8. Arrangement of the Clostridium baratii F7 Toxin Gene Cluster with Identification of a σ Factor That Recognizes the Botulinum Toxin Gene Cluster Promoters

    SciTech Connect

    Dover, Nir; Barash, Jason R.; Burke, Julianne N.; Hill, Karen K.; Detter, John C.; Arnon, Stephen S.

    2014-05-22

    Botulinum neurotoxin (BoNT) is the most poisonous substances known and its eight toxin types (A to H) are distinguished by the inability of polyclonal antibodies that neutralize one toxin type to neutralize any of the other seven toxin types. Infant botulism, an intestinal toxemia orphan disease, is the most common form of human botulism in the United States. It results from swallowed spores of Clostridium botulinum (or rarely, neurotoxigenic Clostridium butyricum or Clostridium baratii) that germinate and temporarily colonize the lumen of the large intestine, where, as vegetative cells, they produce botulinum toxin. Botulinum neurotoxin is encoded by the bont gene that is part of a toxin gene cluster that includes several accessory genes. In this paper, we sequenced for the first time the complete botulinum neurotoxin gene cluster of nonproteolytic C. baratii type F7. Like the type E and the nonproteolytic type F6 botulinum toxin gene clusters, the C. baratii type F7 had an orfX toxin gene cluster that lacked the regulatory botR gene which is found in proteolytic C. botulinum strains and codes for an alternative σ factor. In the absence of botR, we identified a putative alternative regulatory gene located upstream of the C. baratii type F7 toxin gene cluster. This putative regulatory gene codes for a predicted σ factor that contains DNA-binding-domain homologues to the DNA-binding domains both of BotR and of other members of the TcdR-related group 5 of the σ70 family that are involved in the regulation of toxin gene expression in clostridia. We showed that this TcdR-related protein in association with RNA polymerase core enzyme specifically binds to the C. baratii type F7 botulinum toxin gene cluster promoters. Finally, this TcdR-related protein may therefore be involved in regulating the expression of the genes of the botulinum toxin gene cluster in neurotoxigenic C. baratii.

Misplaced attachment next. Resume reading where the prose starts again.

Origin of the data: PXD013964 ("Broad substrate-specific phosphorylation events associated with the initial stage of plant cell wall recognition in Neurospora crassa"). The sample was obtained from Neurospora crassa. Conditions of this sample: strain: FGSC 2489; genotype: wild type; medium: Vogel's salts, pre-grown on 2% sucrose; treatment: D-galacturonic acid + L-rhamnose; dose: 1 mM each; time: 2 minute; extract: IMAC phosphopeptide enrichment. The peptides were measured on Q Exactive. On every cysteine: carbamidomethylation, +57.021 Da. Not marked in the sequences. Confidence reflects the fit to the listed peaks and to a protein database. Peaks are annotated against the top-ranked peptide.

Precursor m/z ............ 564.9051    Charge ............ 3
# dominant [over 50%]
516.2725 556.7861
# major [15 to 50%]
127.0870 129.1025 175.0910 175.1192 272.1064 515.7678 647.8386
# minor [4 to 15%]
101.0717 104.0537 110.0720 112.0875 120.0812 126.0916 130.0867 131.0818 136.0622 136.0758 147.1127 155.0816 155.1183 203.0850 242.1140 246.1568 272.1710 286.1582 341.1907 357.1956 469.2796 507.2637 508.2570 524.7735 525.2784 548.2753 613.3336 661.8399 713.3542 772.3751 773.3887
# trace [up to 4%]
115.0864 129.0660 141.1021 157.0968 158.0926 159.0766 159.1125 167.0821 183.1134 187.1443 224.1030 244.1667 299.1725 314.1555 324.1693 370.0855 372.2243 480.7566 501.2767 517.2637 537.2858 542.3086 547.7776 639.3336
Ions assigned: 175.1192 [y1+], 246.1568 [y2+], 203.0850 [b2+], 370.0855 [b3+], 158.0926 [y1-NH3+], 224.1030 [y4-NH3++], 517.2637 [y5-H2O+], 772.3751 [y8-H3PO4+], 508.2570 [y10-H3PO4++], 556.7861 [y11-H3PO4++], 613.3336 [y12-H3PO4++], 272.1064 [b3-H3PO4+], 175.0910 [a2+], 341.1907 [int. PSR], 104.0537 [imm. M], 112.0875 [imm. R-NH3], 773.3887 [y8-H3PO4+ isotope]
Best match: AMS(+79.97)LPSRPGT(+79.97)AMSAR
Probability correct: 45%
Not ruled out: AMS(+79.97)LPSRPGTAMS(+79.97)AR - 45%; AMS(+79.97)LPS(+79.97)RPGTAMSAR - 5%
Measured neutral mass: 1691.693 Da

9. Arrangement of the Clostridium baratii F7 Toxin Gene Cluster with Identification of a σ Factor That Recognizes the Botulinum Toxin Gene Cluster Promoters

    PubMed Central

    Dover, Nir; Barash, Jason R.; Burke, Julianne N.; Hill, Karen K.; Detter, John C.; Arnon, Stephen S.

    2014-01-01